Es kommt mir vor, als sei heute Sonntag.

Es kommt mir vor, als wäre heute Sonntag.

Most of the time, I see wäre used in an als construction like this, but I come across sei once in a while. How can I determine when to use one or the other?


On the one hand, the grammatical functions of the two subjunctive moods are briefly as follows:

  • The subjunctive I indicates indirect speech and similar.
  • The subjunctive II indicates that something is not true (irrealis).

Going by this, only wäre (subjunctive II) is correct as the subordinate clause is describing an irreal situation; actually it’s not Sunday. There is no productive grammatical function of the subjunctive I that applies here and which would call for sei (subjunctive I).

Here is some prescriptivist sharing this point of view.

On the other hand, using the subjunctive I in such constructions (irreal comparisons) is so common that one could consider it correct by usage. After all, languages evolve and are shaped by their speakers. If enough people make a mistake, it is not a mistake anymore. I am not aware of any difference in meaning between the two subjunctive moods in this case.

Here is a descriptivist observation by the Duden supporting this point of view.

  • Interestingly, that "sei" sentence comes from an example sentence in a dictionary, and I hadn't imagined it to be a mistake, strictly speaking. Thank you. By the way, it may well be a typo, but I fail to see what you mean by the word "briefly" in your 1st sentence. Mar 15 '17 at 7:50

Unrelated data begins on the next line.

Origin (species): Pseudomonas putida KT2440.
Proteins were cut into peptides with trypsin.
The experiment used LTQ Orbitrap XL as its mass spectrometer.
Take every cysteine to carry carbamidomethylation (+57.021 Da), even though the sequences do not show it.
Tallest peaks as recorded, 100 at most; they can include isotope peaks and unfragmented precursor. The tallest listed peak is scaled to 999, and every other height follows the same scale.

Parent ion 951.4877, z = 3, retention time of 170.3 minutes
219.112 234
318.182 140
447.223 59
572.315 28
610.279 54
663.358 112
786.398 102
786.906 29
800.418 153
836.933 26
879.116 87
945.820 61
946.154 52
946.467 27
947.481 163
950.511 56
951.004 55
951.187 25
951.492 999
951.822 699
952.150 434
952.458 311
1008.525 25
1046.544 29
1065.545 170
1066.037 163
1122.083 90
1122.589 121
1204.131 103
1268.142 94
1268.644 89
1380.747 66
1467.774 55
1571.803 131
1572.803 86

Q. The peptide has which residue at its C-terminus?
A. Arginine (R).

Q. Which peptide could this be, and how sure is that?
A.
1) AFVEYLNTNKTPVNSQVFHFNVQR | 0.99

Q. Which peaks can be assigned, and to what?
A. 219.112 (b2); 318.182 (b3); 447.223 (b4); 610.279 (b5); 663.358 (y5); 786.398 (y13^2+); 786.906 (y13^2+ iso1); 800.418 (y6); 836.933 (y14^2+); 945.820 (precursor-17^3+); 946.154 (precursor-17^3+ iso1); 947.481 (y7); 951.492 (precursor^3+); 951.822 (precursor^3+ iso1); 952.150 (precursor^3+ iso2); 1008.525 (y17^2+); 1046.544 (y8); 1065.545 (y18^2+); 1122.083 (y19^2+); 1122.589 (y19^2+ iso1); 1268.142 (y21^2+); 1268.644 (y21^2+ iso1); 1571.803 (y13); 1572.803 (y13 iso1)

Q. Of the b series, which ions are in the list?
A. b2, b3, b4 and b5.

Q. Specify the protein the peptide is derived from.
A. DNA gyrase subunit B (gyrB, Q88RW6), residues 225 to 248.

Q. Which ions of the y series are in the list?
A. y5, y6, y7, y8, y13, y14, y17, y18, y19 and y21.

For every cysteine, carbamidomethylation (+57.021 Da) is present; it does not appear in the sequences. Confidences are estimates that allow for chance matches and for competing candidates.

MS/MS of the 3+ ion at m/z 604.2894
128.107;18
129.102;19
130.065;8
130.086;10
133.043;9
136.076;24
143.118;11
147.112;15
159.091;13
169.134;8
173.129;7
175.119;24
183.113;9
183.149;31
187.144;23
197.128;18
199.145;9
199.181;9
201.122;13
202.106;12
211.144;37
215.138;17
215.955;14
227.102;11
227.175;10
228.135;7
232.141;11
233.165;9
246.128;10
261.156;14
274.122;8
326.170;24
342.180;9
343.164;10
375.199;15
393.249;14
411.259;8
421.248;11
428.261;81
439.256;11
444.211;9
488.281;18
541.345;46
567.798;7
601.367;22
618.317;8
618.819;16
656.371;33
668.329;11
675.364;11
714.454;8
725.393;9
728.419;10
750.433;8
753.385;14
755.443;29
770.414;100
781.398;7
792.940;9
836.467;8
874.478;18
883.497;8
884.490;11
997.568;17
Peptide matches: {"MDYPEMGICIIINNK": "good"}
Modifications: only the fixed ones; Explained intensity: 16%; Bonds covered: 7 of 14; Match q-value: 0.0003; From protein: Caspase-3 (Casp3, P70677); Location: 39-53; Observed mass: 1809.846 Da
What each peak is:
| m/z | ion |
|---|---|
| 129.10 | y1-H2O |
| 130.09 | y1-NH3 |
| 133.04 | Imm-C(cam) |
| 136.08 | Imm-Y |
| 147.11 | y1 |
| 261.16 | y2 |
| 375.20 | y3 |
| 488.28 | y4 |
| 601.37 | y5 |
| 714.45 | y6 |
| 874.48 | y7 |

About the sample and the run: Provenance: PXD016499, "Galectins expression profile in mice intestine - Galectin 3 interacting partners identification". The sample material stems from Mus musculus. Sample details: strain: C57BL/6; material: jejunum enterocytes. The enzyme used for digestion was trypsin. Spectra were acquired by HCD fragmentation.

• 1
    Well, the dictionary is observing how people use the language, as good dictionaries should do. — The word briefly here means shortly or in a nutshell. I use it to indicate that what follows is not a complete account of the functions of the subjunctive, as this would be beyond the scope of this answer and digress from the point. For example, I do not mention the subjunctive II of politeness as it is not relevant for this case at all.
    – Wrzlprmft
    Mar 15 '17 at 7:53
  • Oh, I get it now, thanks. "... is briefly (as follows):" Mar 15 '17 at 7:55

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